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UBC Theses and Dissertations

Testing the broaden-and-build theory in early adolescence : exploring associations of positive affect and problem solving coping strategies Forsyth, Karen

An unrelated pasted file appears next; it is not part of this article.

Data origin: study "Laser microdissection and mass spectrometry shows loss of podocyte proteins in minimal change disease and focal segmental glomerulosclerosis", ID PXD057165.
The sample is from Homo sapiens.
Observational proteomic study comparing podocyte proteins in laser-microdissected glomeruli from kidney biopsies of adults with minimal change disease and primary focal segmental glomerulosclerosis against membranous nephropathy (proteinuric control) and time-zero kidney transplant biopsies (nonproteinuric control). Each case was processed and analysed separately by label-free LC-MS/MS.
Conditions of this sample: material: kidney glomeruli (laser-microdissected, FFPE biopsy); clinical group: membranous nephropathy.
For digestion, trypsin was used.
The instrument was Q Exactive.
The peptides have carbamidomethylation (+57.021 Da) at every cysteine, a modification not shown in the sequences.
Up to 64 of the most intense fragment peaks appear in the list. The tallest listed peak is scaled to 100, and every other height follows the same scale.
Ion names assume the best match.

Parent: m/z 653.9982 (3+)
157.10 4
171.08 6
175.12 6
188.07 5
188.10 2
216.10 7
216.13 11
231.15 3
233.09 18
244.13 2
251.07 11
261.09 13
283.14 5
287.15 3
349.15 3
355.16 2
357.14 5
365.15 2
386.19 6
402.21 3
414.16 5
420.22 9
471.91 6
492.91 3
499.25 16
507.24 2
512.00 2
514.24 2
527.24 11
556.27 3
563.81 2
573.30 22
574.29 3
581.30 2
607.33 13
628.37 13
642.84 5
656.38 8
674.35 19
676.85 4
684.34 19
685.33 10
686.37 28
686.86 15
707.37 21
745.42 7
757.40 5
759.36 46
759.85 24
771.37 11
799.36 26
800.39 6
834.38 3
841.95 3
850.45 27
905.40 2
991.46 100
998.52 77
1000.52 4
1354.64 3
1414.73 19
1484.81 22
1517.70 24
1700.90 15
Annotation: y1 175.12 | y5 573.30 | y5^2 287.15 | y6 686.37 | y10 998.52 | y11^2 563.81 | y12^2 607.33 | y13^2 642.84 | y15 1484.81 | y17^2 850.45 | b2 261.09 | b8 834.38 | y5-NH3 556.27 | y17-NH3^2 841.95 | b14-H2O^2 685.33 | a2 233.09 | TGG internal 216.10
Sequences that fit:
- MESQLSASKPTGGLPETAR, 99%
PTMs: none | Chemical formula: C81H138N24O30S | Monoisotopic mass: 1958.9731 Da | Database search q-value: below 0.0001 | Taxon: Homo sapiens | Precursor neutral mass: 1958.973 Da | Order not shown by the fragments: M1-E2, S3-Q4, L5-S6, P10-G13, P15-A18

In the context of testing the broaden-and-build theory in samples of adults, Fredrickson (1998, 2001) has hypothesized and found that frequent experiences of positive emotions broaden thoughts and behaviours, facilitating coping with stress and adversity, through building longterm psychological, physical, and social resources, which catalyze upward spirals toward future well-being. Yet, to date, scant research attention has been paid to examining the degree to which the broaden-and-build theory extends to research with children and adolescents. To address this gap, we investigated the theory with 96, 4th and 5th graders (48% female; M = 9.8 years; SD = .57) who completed a battery of measures assessing positive and negative affect and coping (Problem Solving/Self-Reliance and Seeking Social Support) at two time-points during the school year, approximately eight weeks apart. Results from regression analyses indicated that initial positive affect, but not negative affect, predicted improved broadened coping, and initial broadened coping predicted increased positive affect, but not reductions in negative affect. Further analyses indicated that increases in positive affect were mediated by broadened coping, and increases in broadened coping were mediated by positive affect. This study supports the broaden-and-build theory and provides insight into the role of positive emotions in broadening thoughts and behaviours in early adolescence and over time. Limitations and future directions are discussed with regard to the relevance of the broaden-and-build theory for research with adolescents and its educational applications.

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